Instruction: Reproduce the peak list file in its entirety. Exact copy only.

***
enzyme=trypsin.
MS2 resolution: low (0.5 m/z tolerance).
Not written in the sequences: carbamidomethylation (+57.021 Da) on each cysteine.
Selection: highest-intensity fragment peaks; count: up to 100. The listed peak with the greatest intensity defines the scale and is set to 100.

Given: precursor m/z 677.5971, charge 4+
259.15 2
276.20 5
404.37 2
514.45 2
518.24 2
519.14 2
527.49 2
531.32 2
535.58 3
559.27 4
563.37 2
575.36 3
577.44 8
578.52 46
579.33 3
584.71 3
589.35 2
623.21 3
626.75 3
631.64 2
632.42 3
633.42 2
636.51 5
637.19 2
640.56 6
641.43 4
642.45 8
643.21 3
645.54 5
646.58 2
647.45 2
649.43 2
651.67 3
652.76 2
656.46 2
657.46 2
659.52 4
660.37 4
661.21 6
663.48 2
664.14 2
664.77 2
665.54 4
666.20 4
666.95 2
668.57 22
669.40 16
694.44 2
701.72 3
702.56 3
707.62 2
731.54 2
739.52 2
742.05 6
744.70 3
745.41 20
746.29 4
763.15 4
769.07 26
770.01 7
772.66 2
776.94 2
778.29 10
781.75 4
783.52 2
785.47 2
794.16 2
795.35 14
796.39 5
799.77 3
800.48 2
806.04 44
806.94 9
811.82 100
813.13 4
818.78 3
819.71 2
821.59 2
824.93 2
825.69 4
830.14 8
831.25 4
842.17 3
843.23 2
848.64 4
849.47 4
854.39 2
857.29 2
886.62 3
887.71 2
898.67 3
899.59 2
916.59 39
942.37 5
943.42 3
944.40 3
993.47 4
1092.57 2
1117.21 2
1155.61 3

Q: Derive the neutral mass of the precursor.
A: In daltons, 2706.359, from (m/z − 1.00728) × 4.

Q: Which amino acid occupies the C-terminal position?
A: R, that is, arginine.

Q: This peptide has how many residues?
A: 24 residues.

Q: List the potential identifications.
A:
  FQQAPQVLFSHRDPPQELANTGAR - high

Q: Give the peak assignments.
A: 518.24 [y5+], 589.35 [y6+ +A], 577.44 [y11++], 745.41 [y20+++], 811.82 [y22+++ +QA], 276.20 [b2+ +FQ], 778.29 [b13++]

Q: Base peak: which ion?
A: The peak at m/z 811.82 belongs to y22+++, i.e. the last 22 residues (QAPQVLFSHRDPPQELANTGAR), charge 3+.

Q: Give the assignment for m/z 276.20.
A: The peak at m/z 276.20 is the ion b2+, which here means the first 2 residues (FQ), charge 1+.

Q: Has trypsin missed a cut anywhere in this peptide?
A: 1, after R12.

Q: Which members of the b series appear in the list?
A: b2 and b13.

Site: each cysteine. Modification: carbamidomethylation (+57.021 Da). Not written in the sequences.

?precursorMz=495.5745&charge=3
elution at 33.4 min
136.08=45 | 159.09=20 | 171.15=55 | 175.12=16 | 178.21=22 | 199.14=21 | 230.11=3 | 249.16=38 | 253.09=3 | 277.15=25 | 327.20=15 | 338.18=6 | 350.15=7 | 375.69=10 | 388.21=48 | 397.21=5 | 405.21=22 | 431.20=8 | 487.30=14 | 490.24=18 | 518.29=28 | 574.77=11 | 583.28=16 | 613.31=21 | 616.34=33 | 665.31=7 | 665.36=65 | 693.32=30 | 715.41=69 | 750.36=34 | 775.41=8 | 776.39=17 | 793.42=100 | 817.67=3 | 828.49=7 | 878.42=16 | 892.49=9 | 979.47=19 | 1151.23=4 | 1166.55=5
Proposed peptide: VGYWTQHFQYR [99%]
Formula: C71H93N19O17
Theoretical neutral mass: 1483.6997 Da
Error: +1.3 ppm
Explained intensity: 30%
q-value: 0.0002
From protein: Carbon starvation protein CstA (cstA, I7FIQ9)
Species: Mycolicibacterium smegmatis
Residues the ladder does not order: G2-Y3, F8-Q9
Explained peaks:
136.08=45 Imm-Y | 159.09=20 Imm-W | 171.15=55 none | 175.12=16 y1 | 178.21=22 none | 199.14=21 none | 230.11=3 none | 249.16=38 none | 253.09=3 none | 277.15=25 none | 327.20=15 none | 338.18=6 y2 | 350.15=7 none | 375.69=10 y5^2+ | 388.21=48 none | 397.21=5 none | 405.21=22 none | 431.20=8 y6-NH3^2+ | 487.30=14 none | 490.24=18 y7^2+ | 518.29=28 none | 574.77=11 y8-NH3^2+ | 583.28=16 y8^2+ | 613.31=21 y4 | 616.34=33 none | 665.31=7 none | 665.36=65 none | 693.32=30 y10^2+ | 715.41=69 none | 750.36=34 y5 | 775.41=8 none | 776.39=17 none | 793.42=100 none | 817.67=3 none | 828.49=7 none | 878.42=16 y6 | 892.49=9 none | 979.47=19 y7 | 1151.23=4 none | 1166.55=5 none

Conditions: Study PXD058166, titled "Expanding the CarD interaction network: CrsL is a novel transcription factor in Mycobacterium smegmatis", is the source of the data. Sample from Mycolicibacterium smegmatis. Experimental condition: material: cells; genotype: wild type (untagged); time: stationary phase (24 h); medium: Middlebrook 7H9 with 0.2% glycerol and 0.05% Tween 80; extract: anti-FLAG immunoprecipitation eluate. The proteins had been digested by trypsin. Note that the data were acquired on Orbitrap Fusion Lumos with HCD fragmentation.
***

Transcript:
enzyme=trypsin.
MS2 resolution: low (0.5 m/z tolerance).
Not written in the sequences: carbamidomethylation (+57.021 Da) on each cysteine.
Selection: highest-intensity fragment peaks; count: up to 100. The listed peak with the greatest intensity defines the scale and is set to 100.

Given: precursor m/z 677.5971, charge 4+
259.15 2
276.20 5
404.37 2
514.45 2
518.24 2
519.14 2
527.49 2
531.32 2
535.58 3
559.27 4
563.37 2
575.36 3
577.44 8
578.52 46
579.33 3
584.71 3
589.35 2
623.21 3
626.75 3
631.64 2
632.42 3
633.42 2
636.51 5
637.19 2
640.56 6
641.43 4
642.45 8
643.21 3
645.54 5
646.58 2
647.45 2
649.43 2
651.67 3
652.76 2
656.46 2
657.46 2
659.52 4
660.37 4
661.21 6
663.48 2
664.14 2
664.77 2
665.54 4
666.20 4
666.95 2
668.57 22
669.40 16
694.44 2
701.72 3
702.56 3
707.62 2
731.54 2
739.52 2
742.05 6
744.70 3
745.41 20
746.29 4
763.15 4
769.07 26
770.01 7
772.66 2
776.94 2
778.29 10
781.75 4
783.52 2
785.47 2
794.16 2
795.35 14
796.39 5
799.77 3
800.48 2
806.04 44
806.94 9
811.82 100
813.13 4
818.78 3
819.71 2
821.59 2
824.93 2
825.69 4
830.14 8
831.25 4
842.17 3
843.23 2
848.64 4
849.47 4
854.39 2
857.29 2
886.62 3
887.71 2
898.67 3
899.59 2
916.59 39
942.37 5
943.42 3
944.40 3
993.47 4
1092.57 2
1117.21 2
1155.61 3

Q: Derive the neutral mass of the precursor.
A: In daltons, 2706.359, from (m/z − 1.00728) × 4.

Q: Which amino acid occupies the C-terminal position?
A: R, that is, arginine.

Q: This peptide has how many residues?
A: 24 residues.

Q: List the potential identifications.
A:
  FQQAPQVLFSHRDPPQELANTGAR - high

Q: Give the peak assignments.
A: 518.24 [y5+], 589.35 [y6+ +A], 577.44 [y11++], 745.41 [y20+++], 811.82 [y22+++ +QA], 276.20 [b2+ +FQ], 778.29 [b13++]

Q: Base peak: which ion?
A: The peak at m/z 811.82 belongs to y22+++, i.e. the last 22 residues (QAPQVLFSHRDPPQELANTGAR), charge 3+.

Q: Give the assignment for m/z 276.20.
A: The peak at m/z 276.20 is the ion b2+, which here means the first 2 residues (FQ), charge 1+.

Q: Has trypsin missed a cut anywhere in this peptide?
A: 1, after R12.

Q: Which members of the b series appear in the list?
A: b2 and b13.

Site: each cysteine. Modification: carbamidomethylation (+57.021 Da). Not written in the sequences.

?precursorMz=495.5745&charge=3
elution at 33.4 min
136.08=45 | 159.09=20 | 171.15=55 | 175.12=16 | 178.21=22 | 199.14=21 | 230.11=3 | 249.16=38 | 253.09=3 | 277.15=25 | 327.20=15 | 338.18=6 | 350.15=7 | 375.69=10 | 388.21=48 | 397.21=5 | 405.21=22 | 431.20=8 | 487.30=14 | 490.24=18 | 518.29=28 | 574.77=11 | 583.28=16 | 613.31=21 | 616.34=33 | 665.31=7 | 665.36=65 | 693.32=30 | 715.41=69 | 750.36=34 | 775.41=8 | 776.39=17 | 793.42=100 | 817.67=3 | 828.49=7 | 878.42=16 | 892.49=9 | 979.47=19 | 1151.23=4 | 1166.55=5
Proposed peptide: VGYWTQHFQYR [99%]
Formula: C71H93N19O17
Theoretical neutral mass: 1483.6997 Da
Error: +1.3 ppm
Explained intensity: 30%
q-value: 0.0002
From protein: Carbon starvation protein CstA (cstA, I7FIQ9)
Species: Mycolicibacterium smegmatis
Residues the ladder does not order: G2-Y3, F8-Q9
Explained peaks:
136.08=45 Imm-Y | 159.09=20 Imm-W | 171.15=55 none | 175.12=16 y1 | 178.21=22 none | 199.14=21 none | 230.11=3 none | 249.16=38 none | 253.09=3 none | 277.15=25 none | 327.20=15 none | 338.18=6 y2 | 350.15=7 none | 375.69=10 y5^2+ | 388.21=48 none | 397.21=5 none | 405.21=22 none | 431.20=8 y6-NH3^2+ | 487.30=14 none | 490.24=18 y7^2+ | 518.29=28 none | 574.77=11 y8-NH3^2+ | 583.28=16 y8^2+ | 613.31=21 y4 | 616.34=33 none | 665.31=7 none | 665.36=65 none | 693.32=30 y10^2+ | 715.41=69 none | 750.36=34 y5 | 775.41=8 none | 776.39=17 none | 793.42=100 none | 817.67=3 none | 828.49=7 none | 878.42=16 y6 | 892.49=9 none | 979.47=19 y7 | 1151.23=4 none | 1166.55=5 none

Conditions: Study PXD058166, titled "Expanding the CarD interaction network: CrsL is a novel transcription factor in Mycobacterium smegmatis", is the source of the data. Sample from Mycolicibacterium smegmatis. Experimental condition: material: cells; genotype: wild type (untagged); time: stationary phase (24 h); medium: Middlebrook 7H9 with 0.2% glycerol and 0.05% Tween 80; extract: anti-FLAG immunoprecipitation eluate. The proteins had been digested by trypsin. Note that the data were acquired on Orbitrap Fusion Lumos with HCD fragmentation.